Large Up Size Pipe Replacement Beneath The West Highland Railway
Feb 26, 2013
Pipe bursting, in general
A HammerHead® HB125 static pipe-bursting system, provided by U Mole was recently utilised by rail contractor Carillion to undertake an interesting and challenging project to replace a 450mm i.d. clayware sectional culvert running beneath the main railway line between Crianlarich and Oban.
Running at around 5m depth, the 450mm existing culvert needed to be not only replaced but also up-sized to 630mm with the replacement pipe being HDPE. Whilst the project at first appeared to be a straight replacement job, with the need to utilise a 730mm diameter expander behind the bursting head, an equivalent up-size of over 250mm diameter, the installation of the new pipe was not going to be easy.
Although the contractor had used the Hammerhead® HB125 on an earlier section of works on the West Highland rail route, given the massive up-size required for the new installation, operator training of Carillion personnel was completed by U Mole engineers prior to the works on site at project site at Taynuilt.
Other parts of the challenge on the Taynuilt site over and above the up-size required, was access and site preparation. To achieve the replacement installation site works were undertaken for 14 days before the bursting work could commence. This was because ground conditions at the site proved to be soft which meant the footings for the pipe bursting system had to be correctly constructed. The site also required the removal of a line of trees in the rail embankment. These site preparations of the launch and burst site had to be completed with imported stone etc. Also required was the environmental protection of local waterways in case of any hydraulic leaks etc.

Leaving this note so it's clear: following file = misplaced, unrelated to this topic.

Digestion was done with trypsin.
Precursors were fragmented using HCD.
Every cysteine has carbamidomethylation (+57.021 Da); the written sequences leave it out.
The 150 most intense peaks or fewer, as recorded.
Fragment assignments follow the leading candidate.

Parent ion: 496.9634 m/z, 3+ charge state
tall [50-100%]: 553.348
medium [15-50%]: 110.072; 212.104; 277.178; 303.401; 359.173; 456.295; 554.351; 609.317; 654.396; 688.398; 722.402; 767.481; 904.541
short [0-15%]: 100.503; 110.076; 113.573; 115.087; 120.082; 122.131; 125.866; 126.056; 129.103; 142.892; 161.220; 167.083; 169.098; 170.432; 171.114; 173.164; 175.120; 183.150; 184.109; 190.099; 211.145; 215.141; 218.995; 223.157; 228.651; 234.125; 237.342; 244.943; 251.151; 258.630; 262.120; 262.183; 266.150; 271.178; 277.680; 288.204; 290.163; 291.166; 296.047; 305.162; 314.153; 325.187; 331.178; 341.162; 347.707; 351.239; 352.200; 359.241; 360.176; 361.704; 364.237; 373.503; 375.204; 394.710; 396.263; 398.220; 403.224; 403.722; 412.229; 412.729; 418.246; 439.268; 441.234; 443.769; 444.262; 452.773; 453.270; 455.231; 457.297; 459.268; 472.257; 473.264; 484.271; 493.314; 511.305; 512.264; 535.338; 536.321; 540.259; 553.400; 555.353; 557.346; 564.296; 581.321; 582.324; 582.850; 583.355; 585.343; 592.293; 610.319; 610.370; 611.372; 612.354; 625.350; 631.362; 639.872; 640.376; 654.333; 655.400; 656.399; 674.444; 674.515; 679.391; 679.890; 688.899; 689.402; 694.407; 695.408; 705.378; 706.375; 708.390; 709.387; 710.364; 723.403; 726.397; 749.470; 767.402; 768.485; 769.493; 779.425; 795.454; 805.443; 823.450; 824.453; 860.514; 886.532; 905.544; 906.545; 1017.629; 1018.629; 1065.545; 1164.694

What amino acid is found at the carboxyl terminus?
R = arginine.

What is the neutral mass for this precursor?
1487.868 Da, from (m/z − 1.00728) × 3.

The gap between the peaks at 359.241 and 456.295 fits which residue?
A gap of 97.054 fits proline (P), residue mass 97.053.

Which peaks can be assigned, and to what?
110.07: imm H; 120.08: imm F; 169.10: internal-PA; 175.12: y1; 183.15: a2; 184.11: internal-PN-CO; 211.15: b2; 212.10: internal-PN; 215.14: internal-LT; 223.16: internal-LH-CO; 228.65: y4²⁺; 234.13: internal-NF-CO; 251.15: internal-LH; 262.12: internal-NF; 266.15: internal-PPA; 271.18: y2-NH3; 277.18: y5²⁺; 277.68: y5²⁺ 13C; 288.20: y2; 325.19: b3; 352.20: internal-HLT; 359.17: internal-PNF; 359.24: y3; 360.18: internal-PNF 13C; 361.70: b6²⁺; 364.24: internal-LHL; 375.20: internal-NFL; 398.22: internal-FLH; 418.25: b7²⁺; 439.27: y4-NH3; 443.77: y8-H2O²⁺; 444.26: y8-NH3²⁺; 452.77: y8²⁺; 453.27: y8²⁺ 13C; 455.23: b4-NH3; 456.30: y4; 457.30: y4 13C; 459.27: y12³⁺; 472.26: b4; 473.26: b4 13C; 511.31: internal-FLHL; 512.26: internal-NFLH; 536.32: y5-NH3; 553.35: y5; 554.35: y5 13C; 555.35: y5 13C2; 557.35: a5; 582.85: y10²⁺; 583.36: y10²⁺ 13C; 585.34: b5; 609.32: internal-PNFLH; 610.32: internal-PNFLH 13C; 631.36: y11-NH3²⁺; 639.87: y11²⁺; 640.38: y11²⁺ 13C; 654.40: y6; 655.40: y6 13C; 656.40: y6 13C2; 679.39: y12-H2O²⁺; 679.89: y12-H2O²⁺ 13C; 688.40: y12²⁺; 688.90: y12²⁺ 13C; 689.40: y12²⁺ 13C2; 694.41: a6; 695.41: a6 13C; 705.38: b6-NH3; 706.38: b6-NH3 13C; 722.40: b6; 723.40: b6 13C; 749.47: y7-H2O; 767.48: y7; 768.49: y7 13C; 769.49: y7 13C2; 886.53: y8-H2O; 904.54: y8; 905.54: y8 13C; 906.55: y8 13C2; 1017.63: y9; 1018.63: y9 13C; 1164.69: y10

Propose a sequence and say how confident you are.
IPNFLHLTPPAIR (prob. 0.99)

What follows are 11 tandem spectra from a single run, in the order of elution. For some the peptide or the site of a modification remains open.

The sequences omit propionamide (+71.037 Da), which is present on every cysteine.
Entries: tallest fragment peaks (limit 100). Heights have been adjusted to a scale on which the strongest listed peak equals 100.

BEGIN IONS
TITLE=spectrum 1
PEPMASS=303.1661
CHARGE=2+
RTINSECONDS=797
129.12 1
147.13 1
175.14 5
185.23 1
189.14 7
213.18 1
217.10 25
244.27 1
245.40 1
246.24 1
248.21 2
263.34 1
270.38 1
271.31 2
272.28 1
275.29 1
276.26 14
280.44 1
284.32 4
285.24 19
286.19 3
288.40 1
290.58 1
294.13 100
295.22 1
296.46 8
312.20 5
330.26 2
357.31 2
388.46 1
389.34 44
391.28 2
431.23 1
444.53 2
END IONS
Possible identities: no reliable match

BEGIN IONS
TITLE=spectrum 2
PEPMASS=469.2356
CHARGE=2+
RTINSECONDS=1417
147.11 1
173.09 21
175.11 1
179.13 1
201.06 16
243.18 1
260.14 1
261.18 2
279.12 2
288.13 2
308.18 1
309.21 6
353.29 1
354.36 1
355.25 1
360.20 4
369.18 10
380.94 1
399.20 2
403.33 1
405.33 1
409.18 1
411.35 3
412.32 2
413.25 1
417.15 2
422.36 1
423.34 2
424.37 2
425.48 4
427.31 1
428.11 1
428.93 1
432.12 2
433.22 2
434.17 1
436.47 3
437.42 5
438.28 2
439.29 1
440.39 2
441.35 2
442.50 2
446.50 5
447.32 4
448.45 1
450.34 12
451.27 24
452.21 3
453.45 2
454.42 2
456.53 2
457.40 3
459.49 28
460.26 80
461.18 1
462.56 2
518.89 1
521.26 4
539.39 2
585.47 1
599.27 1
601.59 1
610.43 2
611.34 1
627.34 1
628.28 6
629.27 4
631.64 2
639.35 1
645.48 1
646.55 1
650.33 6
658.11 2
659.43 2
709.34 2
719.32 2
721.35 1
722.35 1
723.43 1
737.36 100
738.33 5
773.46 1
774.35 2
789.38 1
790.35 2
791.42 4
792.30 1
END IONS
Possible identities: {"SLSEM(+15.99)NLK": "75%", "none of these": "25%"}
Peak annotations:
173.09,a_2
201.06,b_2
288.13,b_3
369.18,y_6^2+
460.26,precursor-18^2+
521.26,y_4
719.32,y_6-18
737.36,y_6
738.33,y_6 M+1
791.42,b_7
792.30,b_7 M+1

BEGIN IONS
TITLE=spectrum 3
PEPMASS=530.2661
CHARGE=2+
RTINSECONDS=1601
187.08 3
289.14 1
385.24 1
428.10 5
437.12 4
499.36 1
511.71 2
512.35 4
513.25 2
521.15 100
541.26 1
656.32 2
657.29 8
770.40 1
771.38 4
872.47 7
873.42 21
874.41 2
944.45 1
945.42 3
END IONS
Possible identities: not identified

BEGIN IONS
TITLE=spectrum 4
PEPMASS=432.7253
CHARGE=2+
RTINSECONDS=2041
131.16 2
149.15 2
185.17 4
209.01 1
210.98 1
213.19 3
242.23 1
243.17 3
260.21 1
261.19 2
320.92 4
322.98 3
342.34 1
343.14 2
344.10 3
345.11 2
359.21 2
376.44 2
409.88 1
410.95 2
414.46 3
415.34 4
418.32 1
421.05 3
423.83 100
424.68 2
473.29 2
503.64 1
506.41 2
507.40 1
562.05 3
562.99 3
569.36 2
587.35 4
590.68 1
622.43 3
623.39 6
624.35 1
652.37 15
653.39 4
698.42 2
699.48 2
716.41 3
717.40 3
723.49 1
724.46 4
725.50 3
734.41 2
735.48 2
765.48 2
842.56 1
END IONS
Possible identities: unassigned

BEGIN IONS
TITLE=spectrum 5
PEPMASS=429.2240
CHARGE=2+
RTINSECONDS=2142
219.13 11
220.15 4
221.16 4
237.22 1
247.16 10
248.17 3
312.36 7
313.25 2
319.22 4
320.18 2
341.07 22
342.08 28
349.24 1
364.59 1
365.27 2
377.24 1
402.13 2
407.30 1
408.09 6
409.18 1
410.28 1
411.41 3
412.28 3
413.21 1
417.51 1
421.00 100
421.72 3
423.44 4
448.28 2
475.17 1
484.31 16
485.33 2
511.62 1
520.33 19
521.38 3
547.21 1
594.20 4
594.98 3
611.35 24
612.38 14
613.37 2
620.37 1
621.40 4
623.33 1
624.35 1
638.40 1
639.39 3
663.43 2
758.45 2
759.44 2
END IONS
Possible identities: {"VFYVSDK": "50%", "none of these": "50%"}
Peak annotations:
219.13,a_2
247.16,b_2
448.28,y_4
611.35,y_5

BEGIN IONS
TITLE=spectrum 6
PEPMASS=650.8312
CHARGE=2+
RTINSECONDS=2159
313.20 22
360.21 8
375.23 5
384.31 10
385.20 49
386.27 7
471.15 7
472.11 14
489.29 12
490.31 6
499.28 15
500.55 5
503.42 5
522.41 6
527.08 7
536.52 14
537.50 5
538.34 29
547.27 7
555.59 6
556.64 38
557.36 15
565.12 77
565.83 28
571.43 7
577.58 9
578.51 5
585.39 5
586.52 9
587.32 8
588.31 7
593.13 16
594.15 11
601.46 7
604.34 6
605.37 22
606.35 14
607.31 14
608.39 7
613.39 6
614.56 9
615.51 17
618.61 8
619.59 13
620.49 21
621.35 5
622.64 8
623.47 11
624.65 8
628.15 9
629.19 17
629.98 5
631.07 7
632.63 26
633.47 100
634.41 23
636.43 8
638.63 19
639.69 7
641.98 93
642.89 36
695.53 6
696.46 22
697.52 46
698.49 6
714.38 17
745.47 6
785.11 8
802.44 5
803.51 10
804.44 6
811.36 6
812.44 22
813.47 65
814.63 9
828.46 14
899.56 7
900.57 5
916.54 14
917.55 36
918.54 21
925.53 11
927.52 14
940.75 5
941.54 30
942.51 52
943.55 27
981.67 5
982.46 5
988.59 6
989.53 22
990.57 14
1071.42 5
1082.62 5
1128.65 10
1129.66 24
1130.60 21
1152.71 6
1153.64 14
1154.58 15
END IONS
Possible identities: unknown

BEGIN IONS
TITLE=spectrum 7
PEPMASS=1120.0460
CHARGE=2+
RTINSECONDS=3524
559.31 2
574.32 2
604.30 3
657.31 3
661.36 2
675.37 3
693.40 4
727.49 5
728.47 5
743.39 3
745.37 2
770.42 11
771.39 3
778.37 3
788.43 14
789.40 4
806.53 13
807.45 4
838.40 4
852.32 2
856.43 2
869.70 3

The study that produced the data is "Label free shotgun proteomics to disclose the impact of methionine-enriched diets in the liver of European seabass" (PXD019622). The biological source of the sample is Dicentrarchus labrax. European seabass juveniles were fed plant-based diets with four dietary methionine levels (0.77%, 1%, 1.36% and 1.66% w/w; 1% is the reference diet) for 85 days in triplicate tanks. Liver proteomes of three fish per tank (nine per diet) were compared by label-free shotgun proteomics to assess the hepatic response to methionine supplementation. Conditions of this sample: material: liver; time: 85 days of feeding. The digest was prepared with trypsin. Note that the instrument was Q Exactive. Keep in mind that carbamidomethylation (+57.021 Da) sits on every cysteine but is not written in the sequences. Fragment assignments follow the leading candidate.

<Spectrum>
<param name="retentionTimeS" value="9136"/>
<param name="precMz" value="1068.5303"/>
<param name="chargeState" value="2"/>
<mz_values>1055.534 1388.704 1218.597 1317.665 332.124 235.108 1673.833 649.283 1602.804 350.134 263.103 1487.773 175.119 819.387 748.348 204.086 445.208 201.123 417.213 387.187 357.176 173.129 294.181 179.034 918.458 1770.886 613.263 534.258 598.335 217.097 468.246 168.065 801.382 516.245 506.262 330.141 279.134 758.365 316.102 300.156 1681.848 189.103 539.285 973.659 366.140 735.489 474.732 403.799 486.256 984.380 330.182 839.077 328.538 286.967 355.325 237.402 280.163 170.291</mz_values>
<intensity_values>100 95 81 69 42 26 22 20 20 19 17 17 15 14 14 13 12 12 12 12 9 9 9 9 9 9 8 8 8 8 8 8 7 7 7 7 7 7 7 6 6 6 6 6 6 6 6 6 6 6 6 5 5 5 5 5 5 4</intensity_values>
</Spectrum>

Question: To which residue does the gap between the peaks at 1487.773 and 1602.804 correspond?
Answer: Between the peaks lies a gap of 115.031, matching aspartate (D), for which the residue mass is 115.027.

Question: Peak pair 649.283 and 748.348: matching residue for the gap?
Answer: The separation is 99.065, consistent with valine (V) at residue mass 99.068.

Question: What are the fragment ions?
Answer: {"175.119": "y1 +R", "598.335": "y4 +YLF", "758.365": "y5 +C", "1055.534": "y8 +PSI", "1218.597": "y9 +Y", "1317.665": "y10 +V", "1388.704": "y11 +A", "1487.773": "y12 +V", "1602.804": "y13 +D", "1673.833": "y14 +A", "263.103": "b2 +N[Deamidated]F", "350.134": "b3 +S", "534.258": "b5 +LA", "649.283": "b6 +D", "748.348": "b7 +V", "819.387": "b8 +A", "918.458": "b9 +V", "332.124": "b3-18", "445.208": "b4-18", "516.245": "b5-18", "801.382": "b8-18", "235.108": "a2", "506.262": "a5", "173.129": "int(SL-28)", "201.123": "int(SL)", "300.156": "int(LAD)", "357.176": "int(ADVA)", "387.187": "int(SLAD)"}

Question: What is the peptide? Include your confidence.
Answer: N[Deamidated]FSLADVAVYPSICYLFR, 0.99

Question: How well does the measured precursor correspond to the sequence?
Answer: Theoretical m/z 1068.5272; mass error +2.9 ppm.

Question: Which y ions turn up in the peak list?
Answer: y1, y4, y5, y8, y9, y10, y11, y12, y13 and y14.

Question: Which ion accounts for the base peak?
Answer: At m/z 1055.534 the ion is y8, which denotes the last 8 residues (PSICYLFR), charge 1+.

Once the site prep was completed the job could be started. Carillion’s workforce was ultimately delighted at the ease of operation of the bursting system once set up. The bursting works, including machine set up were completed over the course of just two days. The actual simultaneous burst run and new pipe installation were actually completed in less than half a working with day no disturbance to the railway line on the embankment above. Looking ahead to a series of future bursts beneath the railway line members of the crew commented that they were looking forward to once again using the HB125 system.
In terms of the site set-up, another complication which was faced by the contractor was ensuring that launch pit face was able to resist the pulling forces of the bursting rig. Carillion’s Section Engineer for the works, Glen Henderson, had to develop a temporary jacking face system which was capable of distributing the pulling force of the rig against the relatively soft railway embankment. Glen said: “Due to the added resistance caused by the expansion process when bursting the existing pipe, the pit face had to be very robust. The set-up ultimately consisted of driven sheet piles with 13 mm (½ in) thick steel road plates.”
Works were carried under the normal working times of the trains. RETB tokens of the OBN2 line between Dalmally station and Connel station were taken and pipe pulling operations to install the new pipe took place between trains. The contractor also continuously monitored the cant and level of the track so that the works could be stopped at the first sign of any movement. The depth of the fill between the pipe installation and the track allowed sufficient consolidation through the embankment such that during the operation no track movements occurred.
Glen went on to say: “Due to the depth of this culvert below the track level, the traditional deep excavation and replacement would not have been feasible. With guidance and training from U Mole we were able to exploit the benefits of trenchless technology. We were able to cut down on our material usage in terms of not requiring substantial amounts of backfill and we minimised our wastage by having no excavated material to dispose of. Any opportunity where we are able to keep the railway open to traffic whilst undertaking this type of work puts us ahead of our competition and allows us to achieve a more economical and sustainable end result for both Carillion and ultimately Network Rail and the service’s customers.”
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